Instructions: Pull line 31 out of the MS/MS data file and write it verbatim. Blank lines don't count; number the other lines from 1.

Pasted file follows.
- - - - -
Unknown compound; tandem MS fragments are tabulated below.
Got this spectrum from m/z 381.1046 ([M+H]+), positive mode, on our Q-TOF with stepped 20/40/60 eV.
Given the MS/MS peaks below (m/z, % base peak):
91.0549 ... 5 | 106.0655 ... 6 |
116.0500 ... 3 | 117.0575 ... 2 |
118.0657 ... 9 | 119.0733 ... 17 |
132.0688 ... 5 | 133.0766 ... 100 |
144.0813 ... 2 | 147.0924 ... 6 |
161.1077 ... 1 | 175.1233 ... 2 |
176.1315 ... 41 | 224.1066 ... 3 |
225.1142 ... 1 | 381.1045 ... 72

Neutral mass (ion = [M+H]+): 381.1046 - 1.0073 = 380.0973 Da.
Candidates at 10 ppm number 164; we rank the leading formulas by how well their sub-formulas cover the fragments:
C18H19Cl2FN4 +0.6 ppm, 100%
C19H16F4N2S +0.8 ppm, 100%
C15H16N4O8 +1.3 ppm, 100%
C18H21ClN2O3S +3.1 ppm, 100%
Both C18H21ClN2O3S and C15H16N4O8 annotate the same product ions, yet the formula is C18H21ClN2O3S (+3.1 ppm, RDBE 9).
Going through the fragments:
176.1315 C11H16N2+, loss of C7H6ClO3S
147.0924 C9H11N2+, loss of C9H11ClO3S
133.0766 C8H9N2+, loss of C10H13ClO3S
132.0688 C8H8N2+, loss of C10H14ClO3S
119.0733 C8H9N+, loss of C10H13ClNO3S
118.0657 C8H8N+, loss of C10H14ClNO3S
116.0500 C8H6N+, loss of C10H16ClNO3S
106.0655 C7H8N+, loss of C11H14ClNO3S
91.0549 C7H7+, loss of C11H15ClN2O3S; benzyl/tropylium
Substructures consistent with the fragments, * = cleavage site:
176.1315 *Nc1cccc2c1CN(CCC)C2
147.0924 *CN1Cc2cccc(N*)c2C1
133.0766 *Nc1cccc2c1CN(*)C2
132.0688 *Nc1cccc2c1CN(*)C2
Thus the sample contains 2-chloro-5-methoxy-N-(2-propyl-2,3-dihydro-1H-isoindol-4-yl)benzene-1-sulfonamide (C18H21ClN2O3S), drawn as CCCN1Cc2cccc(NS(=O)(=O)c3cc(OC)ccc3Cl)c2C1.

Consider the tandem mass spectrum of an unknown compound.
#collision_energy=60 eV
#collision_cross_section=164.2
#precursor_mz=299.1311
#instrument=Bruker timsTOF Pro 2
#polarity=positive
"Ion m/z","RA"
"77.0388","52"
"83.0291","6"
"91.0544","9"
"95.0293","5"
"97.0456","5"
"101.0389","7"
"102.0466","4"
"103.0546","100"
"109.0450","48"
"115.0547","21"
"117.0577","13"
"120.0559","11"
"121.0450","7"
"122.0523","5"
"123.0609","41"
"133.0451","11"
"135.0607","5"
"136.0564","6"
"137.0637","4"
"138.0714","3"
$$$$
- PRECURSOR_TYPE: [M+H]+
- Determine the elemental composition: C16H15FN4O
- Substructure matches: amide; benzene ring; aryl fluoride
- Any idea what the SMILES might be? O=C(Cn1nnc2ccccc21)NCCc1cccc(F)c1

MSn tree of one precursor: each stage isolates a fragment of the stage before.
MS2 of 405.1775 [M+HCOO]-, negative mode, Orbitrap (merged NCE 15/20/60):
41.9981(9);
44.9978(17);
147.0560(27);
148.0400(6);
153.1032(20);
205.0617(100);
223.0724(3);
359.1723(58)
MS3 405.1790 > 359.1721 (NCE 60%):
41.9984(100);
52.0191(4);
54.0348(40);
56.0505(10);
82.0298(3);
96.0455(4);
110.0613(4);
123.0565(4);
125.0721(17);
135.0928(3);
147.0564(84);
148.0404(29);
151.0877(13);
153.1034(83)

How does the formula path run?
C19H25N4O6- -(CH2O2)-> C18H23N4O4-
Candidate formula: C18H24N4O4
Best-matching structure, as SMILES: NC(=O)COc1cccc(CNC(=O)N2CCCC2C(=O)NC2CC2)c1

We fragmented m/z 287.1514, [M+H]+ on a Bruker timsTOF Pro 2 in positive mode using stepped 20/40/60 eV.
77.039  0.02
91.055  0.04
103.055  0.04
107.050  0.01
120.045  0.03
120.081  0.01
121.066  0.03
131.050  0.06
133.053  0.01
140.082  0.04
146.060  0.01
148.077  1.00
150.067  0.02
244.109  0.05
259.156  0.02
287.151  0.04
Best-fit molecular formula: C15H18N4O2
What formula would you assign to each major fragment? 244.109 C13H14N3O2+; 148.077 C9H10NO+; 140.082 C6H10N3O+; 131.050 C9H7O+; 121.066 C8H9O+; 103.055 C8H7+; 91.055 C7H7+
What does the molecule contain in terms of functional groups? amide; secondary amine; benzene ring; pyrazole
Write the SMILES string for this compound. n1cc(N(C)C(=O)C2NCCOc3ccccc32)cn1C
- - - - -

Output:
147.0924 *CN1Cc2cccc(N*)c2C1